AN unveiling ceremony was held in Thirsk this week to mark the installation of three interpretation boards on Castle Garth.

The boards have been placed at each of the three entrances to Castle Garth by the town council and depict the history of the site of Thirsk Castle and the archaeological remains found there – some of which are now in Thirsk Museum.

The historical text on the boards was produced by museum curator Cooper Harding, while the artwork was done by Bob Anderton.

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Sunday, April 23, 2006


EXPERTS are pouring scorn on the findings of an archaeologist who says he has discovered a Roman fort in Furness.

Eight specialists wrote a joint letter to the magazine British Archaeology rubbishing Steve Dickinson’s claims about his dig at Urswick.

One of them, archaeologist Ben Johnson from Newcastle University, was site manager during last year’s Furness dig and has not been paid his wages.

Mr Johnson said: “There is no evidence that there is a Roman fort on the site at all. There are no walls, trenches or ditches — nothing.”

Mr Dickinson says his finds are significant and are still being processed.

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Olympia event scrapped after archaeologists intervene

An international athletics meeting at the birthplace of the Olympic Games in the ancient stadium of Olympia has been scrapped after scientists vetoed the plan for fear it could damage the historic site.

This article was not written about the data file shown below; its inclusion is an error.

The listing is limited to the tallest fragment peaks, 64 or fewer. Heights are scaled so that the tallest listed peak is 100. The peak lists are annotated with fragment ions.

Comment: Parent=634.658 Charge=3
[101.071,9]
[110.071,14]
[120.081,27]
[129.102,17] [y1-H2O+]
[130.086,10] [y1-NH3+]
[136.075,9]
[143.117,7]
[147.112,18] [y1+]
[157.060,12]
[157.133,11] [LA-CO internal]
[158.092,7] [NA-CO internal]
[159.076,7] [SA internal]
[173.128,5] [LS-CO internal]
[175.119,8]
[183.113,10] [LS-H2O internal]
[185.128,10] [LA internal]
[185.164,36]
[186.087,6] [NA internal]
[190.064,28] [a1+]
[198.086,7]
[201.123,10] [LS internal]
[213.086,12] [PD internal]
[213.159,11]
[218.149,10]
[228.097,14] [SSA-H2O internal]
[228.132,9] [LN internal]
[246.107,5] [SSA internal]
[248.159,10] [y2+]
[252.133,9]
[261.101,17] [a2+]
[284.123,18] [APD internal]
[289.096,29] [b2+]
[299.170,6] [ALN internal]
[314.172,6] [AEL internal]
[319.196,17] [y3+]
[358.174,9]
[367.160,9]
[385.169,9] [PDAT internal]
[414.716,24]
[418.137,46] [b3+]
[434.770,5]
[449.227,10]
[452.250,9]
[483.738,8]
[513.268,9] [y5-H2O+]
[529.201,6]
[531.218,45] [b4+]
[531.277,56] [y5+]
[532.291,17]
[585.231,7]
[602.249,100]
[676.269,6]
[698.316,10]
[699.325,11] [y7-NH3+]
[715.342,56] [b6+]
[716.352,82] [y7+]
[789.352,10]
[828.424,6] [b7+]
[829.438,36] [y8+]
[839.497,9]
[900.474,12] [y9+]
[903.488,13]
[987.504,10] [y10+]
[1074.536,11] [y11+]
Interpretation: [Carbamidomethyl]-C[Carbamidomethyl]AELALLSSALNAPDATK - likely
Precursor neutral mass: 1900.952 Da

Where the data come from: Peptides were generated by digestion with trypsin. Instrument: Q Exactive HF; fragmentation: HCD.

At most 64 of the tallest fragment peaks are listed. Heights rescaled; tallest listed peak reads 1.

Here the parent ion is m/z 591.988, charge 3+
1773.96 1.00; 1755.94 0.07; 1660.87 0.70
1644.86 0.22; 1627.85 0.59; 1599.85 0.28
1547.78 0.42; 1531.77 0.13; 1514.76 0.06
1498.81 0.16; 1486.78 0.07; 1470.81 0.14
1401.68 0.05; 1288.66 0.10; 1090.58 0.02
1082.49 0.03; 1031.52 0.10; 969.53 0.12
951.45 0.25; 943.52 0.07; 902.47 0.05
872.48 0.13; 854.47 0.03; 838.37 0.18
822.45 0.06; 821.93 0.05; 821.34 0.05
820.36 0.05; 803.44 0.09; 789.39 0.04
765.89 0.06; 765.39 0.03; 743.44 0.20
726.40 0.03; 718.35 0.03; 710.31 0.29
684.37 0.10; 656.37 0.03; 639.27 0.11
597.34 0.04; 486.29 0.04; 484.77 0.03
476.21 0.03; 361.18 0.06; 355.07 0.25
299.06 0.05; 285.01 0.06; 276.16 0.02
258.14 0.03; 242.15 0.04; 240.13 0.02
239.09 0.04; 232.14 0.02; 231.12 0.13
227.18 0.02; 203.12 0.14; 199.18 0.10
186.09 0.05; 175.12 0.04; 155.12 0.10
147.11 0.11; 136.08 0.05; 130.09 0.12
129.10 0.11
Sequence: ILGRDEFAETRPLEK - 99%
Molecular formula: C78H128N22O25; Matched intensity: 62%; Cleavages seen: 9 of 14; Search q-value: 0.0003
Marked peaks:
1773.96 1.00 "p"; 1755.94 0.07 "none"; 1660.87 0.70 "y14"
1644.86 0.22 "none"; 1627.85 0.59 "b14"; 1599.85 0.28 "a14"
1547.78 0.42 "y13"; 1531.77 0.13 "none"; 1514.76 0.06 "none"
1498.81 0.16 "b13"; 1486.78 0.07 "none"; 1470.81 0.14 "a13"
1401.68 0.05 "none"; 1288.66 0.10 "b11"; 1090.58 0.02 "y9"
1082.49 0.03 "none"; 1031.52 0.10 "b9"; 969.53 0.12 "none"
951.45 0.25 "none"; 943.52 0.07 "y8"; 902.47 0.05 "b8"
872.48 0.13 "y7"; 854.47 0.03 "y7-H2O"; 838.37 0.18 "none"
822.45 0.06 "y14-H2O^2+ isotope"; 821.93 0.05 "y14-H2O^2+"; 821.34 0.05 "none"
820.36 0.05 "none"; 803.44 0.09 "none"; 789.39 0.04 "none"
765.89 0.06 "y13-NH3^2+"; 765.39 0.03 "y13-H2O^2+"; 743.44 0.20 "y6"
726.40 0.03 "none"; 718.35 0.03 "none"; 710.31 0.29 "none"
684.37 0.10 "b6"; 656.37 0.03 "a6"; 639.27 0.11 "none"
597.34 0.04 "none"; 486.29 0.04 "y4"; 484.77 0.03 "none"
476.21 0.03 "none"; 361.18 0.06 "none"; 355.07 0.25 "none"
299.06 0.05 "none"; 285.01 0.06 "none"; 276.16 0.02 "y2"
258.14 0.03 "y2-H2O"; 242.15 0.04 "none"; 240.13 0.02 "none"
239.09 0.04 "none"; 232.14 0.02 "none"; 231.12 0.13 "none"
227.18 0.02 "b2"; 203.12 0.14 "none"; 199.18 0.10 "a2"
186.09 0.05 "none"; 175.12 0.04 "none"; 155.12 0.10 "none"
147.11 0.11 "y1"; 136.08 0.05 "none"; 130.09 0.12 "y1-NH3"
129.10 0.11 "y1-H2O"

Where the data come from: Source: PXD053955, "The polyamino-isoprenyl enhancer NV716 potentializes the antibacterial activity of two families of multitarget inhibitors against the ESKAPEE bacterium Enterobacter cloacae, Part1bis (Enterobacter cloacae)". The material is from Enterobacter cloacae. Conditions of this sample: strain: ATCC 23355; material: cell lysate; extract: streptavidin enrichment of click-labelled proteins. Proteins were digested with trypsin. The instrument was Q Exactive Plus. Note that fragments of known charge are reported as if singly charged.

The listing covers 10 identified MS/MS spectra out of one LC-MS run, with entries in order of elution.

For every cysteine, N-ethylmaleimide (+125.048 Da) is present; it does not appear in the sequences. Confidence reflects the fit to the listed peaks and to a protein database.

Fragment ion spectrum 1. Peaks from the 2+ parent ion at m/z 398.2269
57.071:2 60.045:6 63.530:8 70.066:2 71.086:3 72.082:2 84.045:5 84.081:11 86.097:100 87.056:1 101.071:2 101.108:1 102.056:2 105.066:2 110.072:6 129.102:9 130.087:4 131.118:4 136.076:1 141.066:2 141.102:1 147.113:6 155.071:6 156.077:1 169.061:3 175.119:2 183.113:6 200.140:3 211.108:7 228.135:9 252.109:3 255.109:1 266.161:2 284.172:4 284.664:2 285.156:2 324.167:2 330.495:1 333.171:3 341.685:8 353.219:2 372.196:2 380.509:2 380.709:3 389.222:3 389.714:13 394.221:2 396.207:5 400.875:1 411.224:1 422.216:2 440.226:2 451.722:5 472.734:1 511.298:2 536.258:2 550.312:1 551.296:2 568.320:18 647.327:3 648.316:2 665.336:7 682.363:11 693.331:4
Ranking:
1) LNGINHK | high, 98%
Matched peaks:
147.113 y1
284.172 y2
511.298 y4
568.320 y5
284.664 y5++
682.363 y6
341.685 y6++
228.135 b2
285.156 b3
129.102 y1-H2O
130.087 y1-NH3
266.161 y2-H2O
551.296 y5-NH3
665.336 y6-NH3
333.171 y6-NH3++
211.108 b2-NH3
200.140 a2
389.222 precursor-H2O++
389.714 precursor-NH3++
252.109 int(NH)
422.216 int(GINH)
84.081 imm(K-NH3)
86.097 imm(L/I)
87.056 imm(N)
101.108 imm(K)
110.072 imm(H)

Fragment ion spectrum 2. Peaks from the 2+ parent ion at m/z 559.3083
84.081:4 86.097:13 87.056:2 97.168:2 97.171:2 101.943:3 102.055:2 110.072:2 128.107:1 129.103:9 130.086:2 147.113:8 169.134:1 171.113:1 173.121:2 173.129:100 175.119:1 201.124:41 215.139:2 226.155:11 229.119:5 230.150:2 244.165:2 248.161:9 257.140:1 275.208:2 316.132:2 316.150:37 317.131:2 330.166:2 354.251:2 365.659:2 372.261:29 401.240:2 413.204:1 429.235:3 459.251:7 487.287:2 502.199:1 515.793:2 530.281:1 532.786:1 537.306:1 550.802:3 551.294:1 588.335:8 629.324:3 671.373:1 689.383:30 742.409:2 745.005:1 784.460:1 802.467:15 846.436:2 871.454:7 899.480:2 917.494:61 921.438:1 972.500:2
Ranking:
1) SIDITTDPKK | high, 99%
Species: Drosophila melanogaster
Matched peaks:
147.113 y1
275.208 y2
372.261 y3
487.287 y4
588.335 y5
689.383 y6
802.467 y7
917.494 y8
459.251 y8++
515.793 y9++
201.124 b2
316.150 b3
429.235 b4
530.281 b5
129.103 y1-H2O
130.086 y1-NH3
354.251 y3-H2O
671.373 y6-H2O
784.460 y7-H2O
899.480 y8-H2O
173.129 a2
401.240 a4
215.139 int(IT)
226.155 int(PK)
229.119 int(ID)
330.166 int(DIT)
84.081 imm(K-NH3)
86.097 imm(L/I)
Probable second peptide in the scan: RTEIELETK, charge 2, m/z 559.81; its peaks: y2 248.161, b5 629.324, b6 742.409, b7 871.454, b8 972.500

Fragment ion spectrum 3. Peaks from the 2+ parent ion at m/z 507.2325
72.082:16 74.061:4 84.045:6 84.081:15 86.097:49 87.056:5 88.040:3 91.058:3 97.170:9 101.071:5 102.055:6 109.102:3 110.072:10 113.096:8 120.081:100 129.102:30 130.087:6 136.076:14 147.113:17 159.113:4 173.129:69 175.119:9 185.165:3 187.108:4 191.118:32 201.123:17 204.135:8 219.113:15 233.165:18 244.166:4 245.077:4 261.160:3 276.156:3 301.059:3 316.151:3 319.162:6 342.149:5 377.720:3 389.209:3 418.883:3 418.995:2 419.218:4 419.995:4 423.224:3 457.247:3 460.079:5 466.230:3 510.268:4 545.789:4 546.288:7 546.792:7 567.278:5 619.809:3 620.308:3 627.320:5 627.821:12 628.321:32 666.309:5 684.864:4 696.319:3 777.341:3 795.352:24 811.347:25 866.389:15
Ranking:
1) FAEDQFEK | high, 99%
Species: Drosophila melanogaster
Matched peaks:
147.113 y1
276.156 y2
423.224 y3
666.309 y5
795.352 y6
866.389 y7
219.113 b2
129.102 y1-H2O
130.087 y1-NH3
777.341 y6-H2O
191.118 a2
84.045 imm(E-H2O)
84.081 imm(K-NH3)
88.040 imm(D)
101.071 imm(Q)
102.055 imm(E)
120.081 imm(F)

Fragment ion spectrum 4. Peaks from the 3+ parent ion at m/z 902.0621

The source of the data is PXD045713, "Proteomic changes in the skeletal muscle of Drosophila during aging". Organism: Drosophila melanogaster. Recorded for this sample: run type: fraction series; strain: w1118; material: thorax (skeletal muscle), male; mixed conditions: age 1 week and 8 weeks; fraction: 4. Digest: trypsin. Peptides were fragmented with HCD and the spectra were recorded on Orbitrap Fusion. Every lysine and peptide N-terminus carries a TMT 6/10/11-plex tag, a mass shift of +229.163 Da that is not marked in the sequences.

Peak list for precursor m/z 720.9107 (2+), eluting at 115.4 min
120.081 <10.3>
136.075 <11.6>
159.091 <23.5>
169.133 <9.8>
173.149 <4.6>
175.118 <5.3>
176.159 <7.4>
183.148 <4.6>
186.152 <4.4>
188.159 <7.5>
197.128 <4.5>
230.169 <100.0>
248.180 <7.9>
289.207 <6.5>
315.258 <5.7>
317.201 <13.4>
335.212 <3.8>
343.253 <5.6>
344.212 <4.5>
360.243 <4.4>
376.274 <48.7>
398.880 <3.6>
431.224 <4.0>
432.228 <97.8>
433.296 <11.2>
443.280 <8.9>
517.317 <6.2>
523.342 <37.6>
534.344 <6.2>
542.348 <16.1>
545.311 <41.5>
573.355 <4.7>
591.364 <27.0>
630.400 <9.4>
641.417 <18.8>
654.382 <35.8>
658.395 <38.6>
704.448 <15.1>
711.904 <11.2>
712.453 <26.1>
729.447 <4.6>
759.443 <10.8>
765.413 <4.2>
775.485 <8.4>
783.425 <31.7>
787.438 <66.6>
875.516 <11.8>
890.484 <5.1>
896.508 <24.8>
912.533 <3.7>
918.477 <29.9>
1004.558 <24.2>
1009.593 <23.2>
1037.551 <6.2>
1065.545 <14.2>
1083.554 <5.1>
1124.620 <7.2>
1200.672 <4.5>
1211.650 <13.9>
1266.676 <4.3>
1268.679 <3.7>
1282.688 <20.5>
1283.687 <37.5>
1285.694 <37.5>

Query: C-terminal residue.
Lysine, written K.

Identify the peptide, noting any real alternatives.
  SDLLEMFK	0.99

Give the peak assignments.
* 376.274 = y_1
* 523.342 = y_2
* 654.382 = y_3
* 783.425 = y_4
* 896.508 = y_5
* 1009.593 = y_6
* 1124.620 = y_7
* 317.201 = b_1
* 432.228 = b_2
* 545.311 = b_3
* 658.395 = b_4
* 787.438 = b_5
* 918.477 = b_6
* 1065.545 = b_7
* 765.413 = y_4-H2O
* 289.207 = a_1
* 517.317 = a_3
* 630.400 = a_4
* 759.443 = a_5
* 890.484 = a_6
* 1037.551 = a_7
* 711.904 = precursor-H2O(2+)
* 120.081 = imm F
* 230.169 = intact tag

The event scheduled for mid-May and conceived by the Greek Olympic Committee (HOC), had been backed by the International Olympic Committee and the International Association of Athletics Federations as a means to promote athletics worldwide.

"The meeting is canceled. It cannot go ahead if we have to use some other stadium for the events," an HOC official told Reuters on Saturday.

Greece's Central Archaeological Council (CAS) rejected organizers' plans for the event on Wednesday and refused to allow the use of the ancient stadium because of the added weight of equipment and the large number of spectators.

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Friday, April 21, 2006

Roche faces court battle over Tara

Campaigners battling to re-route the M3 motorway away from the Hill of Tara yesterday served environment minister Dick Roche with notice of a Supreme Court challenge.

Lawyer Vincent Salafia said he was appealing a High Court ruling clearing the way for the road, which would snake its way through the ancient capital of Ireland’s kings.
He said he was hopeful the government would try to appease voters ahead of next year’s election by doing a U-turn.

“While the case is proceeding logically to the Supreme Court, and Europe if necessary, we are still hoping for a political decision by the authorities to review the situation and consider rerouting the Tara section of motorway,” he said.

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Saturday, April 08, 2006

Weaponry project receives grant